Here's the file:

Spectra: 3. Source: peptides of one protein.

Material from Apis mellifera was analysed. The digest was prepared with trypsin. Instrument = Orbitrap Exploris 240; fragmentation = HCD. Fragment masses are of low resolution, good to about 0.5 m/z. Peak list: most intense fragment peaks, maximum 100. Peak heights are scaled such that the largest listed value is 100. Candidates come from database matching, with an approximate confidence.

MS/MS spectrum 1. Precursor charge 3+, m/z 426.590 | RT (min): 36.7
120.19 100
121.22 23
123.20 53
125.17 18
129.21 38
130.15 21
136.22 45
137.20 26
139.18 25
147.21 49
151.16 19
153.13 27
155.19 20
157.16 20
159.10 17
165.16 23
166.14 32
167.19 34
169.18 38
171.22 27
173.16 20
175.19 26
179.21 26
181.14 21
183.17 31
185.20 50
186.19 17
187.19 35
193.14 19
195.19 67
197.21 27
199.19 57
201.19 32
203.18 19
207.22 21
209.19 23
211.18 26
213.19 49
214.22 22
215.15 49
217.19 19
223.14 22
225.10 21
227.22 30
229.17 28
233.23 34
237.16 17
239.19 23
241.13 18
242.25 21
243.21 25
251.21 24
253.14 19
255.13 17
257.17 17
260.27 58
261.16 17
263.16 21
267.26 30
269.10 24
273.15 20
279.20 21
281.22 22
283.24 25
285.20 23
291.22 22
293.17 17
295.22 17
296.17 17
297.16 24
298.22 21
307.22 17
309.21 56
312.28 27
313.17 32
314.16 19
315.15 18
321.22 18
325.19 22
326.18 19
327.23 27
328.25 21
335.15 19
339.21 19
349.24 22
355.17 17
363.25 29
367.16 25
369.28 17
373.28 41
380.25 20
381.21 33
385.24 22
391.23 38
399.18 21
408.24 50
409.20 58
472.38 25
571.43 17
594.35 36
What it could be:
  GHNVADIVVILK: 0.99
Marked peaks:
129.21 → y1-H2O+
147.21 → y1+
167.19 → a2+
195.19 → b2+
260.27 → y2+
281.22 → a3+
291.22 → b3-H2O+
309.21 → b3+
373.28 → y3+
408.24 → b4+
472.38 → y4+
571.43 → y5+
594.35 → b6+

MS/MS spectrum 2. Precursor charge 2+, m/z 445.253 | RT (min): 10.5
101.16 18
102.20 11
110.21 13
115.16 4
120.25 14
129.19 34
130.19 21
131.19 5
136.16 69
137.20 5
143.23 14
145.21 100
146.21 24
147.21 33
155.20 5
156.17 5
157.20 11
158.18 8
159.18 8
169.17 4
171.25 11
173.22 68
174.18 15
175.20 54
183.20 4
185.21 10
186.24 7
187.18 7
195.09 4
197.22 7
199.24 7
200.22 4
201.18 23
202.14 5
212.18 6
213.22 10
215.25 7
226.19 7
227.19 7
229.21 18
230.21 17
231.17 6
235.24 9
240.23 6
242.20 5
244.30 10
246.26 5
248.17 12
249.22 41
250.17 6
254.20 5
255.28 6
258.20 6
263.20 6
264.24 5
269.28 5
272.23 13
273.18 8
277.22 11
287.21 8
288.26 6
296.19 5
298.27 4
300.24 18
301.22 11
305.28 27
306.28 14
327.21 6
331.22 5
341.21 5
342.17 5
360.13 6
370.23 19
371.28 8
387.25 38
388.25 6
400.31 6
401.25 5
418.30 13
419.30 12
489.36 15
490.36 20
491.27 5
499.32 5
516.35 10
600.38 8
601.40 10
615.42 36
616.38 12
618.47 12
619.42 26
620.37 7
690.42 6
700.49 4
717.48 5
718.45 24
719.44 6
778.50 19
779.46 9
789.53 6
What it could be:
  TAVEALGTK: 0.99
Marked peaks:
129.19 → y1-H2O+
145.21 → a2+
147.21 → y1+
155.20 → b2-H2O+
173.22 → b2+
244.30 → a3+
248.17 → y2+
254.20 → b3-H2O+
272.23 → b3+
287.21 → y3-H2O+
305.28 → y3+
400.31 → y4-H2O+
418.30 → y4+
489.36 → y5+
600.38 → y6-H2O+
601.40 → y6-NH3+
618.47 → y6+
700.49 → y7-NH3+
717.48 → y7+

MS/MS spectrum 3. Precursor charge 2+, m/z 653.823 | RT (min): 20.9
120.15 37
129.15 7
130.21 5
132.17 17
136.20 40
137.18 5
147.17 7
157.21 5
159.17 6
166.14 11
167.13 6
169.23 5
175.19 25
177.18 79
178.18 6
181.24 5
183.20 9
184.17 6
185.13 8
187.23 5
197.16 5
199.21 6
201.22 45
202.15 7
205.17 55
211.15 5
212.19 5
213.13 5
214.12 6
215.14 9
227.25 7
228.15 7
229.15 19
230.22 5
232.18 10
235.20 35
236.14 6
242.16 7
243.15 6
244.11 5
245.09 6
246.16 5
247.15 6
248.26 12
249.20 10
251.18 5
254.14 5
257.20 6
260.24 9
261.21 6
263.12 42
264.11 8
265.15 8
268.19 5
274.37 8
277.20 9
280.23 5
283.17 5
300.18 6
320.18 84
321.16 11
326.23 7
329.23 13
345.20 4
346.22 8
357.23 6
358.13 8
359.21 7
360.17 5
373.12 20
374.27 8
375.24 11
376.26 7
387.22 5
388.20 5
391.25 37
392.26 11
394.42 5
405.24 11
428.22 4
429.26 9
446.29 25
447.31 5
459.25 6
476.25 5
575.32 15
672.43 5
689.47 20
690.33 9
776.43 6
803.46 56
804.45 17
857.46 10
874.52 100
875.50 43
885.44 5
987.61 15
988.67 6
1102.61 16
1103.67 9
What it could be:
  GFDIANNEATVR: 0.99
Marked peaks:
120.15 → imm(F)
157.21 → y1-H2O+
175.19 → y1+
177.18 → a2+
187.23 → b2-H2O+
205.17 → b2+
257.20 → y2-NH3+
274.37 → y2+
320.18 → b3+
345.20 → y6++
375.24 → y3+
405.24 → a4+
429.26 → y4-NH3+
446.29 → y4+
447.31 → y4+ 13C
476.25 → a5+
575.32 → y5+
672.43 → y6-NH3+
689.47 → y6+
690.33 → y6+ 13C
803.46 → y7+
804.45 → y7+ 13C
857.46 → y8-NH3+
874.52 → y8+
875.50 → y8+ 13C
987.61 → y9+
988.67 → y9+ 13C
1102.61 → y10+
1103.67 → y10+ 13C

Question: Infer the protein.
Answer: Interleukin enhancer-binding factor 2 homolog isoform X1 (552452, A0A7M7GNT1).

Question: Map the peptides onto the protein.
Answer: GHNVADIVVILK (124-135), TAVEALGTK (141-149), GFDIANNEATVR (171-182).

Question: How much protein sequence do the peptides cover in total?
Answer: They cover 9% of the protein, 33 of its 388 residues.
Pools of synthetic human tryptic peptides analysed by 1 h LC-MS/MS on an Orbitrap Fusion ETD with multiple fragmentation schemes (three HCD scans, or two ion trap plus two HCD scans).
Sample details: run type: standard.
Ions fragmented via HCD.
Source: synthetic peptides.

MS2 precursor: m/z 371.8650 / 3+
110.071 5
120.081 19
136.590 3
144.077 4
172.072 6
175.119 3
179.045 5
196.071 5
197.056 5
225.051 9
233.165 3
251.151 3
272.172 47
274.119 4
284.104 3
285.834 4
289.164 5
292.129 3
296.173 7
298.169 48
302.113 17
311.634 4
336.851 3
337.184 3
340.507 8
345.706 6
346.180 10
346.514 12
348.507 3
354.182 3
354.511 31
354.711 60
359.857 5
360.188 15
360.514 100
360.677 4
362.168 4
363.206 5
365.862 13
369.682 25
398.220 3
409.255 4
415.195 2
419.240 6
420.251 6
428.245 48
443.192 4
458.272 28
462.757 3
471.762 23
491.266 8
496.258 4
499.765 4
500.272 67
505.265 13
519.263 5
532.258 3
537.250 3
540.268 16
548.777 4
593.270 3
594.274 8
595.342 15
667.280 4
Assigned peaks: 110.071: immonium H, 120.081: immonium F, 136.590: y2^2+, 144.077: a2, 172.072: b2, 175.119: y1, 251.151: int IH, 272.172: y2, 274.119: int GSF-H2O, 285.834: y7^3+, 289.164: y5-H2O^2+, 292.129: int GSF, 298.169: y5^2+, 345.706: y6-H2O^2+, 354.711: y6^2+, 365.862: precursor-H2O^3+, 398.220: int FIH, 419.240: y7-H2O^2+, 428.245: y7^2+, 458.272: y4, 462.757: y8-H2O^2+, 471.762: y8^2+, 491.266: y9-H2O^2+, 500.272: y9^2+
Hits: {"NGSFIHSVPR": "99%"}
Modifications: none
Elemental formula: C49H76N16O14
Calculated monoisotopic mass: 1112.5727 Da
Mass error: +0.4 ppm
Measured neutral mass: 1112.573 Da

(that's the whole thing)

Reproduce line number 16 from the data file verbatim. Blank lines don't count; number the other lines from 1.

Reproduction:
155.19 20